Project description:The opportunistic pathogen Pseudomonas aeruginosa is capable of establishing severe and persistent infections in various eukaryotic hosts. It encodes a wide array of virulence factors and employs several strategies to evade immune detection. In the present study, we screened the Harvard Medical School transposon mutant library of P. aeruginosa PA14 for bacterial factors that modulate interleukin-8 responses in A549 human airway epithelial cells. We found that in addition to the previously identified alkaline protease AprA, the elastase LasB is capable of degrading exogenous flagellin under calcium-replete conditions and prevents flagellin-mediated immune recognition. Our results indicate that the production of two proteases with anti-flagellin activity provides a failsafe mechanism for P. aeruginosa to ensure the maintenance of protease-dependent immune-modulating functions.
Project description:Bacterial flagellin is important for intestinal immune homeostasis. Flagellins from most species activate Toll-like receptor 5 (TLR5). The principal bacterial food-borne pathogen Campylobacter jejuni escapes TLR5 recognition, probably due to an alternate flagellin subunit structure. We investigated the molecular basis of TLR5 evasion by aiming to reconstitute TLR5 stimulating activity in live C. jejuni. Both native glycosylated C. jejuni flagellins (FlaA and FlaB) and recombinant proteins purified from Escherichia coli failed to activate NF-kappaB in HEK293 cells expressing TLR5. Introduction of multiple defined regions from Salmonella flagellin into C. jejuni FlaA via a recombinatorial approach revealed three regions critical for the activation of human and mouse TLR5, including a beta-hairpin structure not previously implicated in TLR5 recognition. Surprisingly, this domain was not required for the activation of chicken TLR5, indicating a selective requirement for the beta-hairpin in the recognition of mammalian TLR5. Expression of the active chimeric protein in C. jejuni resulted in secreted glycosylated flagellin that induced a potent TLR5 response. Overall, our results reveal a novel structural requirement for TLR5 recognition of bacterial flagellin and exclude flagellin glycosylation as an additional mechanism of bacterial evasion of the TLR5 response.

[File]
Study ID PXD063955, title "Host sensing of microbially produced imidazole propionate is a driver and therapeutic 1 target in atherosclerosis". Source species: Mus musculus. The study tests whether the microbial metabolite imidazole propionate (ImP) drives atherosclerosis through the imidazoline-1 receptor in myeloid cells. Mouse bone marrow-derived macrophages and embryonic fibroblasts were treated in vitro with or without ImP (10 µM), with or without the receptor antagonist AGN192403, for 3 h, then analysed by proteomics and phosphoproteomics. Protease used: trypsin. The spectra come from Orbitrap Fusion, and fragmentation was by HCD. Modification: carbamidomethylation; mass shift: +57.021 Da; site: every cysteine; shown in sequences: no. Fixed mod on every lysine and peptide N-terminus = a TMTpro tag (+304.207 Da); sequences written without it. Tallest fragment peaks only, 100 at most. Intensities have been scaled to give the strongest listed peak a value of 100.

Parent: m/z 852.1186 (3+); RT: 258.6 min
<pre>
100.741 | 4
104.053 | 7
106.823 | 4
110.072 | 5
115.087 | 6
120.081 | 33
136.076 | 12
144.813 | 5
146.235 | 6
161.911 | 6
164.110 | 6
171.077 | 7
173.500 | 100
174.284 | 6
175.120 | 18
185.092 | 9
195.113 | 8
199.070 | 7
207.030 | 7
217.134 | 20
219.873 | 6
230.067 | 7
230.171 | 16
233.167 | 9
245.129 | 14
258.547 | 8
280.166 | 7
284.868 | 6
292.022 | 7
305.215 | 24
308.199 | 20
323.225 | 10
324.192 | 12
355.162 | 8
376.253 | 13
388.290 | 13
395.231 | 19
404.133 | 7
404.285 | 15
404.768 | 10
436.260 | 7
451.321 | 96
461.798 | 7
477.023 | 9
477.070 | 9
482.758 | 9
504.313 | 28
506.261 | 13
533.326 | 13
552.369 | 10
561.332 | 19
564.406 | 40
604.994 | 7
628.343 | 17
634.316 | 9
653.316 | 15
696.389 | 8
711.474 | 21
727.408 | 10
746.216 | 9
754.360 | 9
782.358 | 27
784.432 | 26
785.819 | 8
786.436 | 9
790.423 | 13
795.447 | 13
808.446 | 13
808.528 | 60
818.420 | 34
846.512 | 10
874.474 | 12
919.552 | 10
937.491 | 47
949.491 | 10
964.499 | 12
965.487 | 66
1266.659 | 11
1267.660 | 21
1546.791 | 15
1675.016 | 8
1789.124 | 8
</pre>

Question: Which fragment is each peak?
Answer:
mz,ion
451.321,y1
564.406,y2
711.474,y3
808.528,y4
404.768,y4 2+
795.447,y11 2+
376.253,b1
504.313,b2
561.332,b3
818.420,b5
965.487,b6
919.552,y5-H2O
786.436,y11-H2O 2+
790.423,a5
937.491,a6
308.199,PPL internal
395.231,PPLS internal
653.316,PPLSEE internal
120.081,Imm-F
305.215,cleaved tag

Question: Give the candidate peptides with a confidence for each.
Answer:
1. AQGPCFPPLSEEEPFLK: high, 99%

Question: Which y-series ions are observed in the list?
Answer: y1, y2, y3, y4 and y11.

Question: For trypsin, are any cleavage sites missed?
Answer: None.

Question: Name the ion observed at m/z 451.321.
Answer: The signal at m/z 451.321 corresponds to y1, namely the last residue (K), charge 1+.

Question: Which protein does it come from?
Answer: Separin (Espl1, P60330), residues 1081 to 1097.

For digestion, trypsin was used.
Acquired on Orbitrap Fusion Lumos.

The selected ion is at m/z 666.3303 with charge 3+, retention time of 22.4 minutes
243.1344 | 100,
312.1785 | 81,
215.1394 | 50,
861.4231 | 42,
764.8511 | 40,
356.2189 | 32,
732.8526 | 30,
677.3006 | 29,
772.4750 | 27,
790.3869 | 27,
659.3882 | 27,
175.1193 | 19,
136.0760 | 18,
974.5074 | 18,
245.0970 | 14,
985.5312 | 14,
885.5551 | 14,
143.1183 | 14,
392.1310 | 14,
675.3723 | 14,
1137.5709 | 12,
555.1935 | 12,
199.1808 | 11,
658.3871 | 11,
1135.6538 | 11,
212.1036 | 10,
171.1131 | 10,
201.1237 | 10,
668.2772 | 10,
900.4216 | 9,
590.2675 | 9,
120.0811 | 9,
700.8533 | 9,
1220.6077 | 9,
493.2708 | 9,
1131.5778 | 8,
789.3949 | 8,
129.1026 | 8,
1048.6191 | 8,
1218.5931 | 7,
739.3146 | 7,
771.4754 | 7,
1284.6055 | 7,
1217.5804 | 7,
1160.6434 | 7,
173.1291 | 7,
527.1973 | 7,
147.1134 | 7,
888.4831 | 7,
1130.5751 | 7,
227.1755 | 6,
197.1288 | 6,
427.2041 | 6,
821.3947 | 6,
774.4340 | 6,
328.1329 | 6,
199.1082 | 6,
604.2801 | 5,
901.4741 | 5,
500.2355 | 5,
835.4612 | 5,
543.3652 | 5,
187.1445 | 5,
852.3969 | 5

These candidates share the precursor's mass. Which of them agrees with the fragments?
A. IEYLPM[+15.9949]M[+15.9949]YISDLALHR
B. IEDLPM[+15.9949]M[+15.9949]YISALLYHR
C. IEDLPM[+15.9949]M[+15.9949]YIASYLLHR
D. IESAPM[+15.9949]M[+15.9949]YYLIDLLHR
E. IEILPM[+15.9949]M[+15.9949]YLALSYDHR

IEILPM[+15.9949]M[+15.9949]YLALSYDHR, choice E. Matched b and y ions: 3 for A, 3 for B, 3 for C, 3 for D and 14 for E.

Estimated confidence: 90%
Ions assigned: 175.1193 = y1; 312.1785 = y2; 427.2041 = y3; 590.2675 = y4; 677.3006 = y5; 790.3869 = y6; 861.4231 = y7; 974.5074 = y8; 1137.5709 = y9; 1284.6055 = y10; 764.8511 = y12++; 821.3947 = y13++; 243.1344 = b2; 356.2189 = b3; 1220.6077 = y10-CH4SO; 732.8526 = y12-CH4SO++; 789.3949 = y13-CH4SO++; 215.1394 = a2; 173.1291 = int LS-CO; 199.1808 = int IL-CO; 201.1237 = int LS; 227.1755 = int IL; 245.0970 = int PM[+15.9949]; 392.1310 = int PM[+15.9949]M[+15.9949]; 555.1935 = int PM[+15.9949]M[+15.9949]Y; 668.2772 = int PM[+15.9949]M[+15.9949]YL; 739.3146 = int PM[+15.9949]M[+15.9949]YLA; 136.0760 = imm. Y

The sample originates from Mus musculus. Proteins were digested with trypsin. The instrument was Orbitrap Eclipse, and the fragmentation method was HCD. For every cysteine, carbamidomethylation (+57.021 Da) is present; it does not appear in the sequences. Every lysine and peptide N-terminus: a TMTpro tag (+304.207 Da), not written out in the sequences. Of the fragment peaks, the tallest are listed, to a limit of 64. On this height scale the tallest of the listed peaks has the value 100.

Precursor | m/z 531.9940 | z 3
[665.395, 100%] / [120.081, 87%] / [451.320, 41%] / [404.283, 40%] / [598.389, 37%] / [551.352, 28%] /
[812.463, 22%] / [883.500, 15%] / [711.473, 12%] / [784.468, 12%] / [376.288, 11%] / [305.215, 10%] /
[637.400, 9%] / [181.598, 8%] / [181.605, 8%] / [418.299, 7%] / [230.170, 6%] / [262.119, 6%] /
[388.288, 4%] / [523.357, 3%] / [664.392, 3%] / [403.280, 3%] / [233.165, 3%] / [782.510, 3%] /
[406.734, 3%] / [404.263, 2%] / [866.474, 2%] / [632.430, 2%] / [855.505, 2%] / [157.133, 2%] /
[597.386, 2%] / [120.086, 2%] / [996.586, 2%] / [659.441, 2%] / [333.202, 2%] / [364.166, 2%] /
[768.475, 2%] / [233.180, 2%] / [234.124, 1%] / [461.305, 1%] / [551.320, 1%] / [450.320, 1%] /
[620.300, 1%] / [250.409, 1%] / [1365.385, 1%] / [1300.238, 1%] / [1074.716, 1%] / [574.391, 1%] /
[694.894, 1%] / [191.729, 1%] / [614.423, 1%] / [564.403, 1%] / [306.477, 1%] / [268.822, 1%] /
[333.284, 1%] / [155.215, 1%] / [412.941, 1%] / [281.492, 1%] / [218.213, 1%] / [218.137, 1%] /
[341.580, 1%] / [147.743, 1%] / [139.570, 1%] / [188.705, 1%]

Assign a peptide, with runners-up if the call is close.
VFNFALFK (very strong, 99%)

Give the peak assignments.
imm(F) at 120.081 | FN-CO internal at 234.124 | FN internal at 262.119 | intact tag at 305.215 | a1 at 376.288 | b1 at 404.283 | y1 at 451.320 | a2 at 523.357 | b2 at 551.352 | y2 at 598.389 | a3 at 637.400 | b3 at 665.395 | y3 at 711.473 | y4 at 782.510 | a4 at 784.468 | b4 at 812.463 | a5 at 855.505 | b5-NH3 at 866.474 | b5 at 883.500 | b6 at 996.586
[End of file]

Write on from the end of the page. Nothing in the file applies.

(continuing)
Project description:Pattern recognition receptors (PRRs) play a key role in plant and animal innate immunity. PRR binding of their cognate ligand triggers a signaling network and activates an immune response. Activation of PRR signaling must be controlled prior to ligand binding to prevent spurious signaling and immune activation. Flagellin perception in Arabidopsis through FLAGELLIN-SENSITIVE 2 (FLS2) induces the activation of mitogen-activated protein kinases (MAPKs) and immunity. However, the precise molecular mechanism that connects activated FLS2 to downstream MAPK cascades remains unknown. Here, we report the identification of a differentially phosphorylated MAP kinase kinase kinase that also interacts with FLS2. Using targeted proteomics and functional analysis, we show that MKKK7 negatively regulates flagellin-triggered signaling and basal immunity and this requires phosphorylation of MKKK7 on specific serine residues. MKKK7 attenuates MPK6 activity and defense gene expression. Moreover, MKKK7 suppresses the reactive oxygen species burst downstream of FLS2, suggesting that MKKK7-mediated attenuation of FLS2 signaling occurs through direct modulation of the FLS2 complex.